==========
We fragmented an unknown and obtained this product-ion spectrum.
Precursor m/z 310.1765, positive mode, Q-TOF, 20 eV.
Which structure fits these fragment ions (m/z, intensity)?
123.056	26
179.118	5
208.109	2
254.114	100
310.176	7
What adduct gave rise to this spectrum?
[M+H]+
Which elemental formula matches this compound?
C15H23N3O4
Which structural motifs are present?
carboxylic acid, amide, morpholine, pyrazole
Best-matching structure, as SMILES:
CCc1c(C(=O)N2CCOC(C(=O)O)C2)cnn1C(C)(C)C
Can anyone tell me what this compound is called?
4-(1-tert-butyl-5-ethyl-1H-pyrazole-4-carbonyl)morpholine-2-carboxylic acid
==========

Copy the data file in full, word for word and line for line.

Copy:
We fragmented an unknown and obtained this product-ion spectrum.
Precursor m/z 310.1765, positive mode, Q-TOF, 20 eV.
Which structure fits these fragment ions (m/z, intensity)?
123.056	26
179.118	5
208.109	2
254.114	100
310.176	7
What adduct gave rise to this spectrum?
[M+H]+
Which elemental formula matches this compound?
C15H23N3O4
Which structural motifs are present?
carboxylic acid, amide, morpholine, pyrazole
Best-matching structure, as SMILES:
CCc1c(C(=O)N2CCOC(C(=O)O)C2)cnn1C(C)(C)C
Can anyone tell me what this compound is called?
4-(1-tert-butyl-5-ethyl-1H-pyrazole-4-carbonyl)morpholine-2-carboxylic acid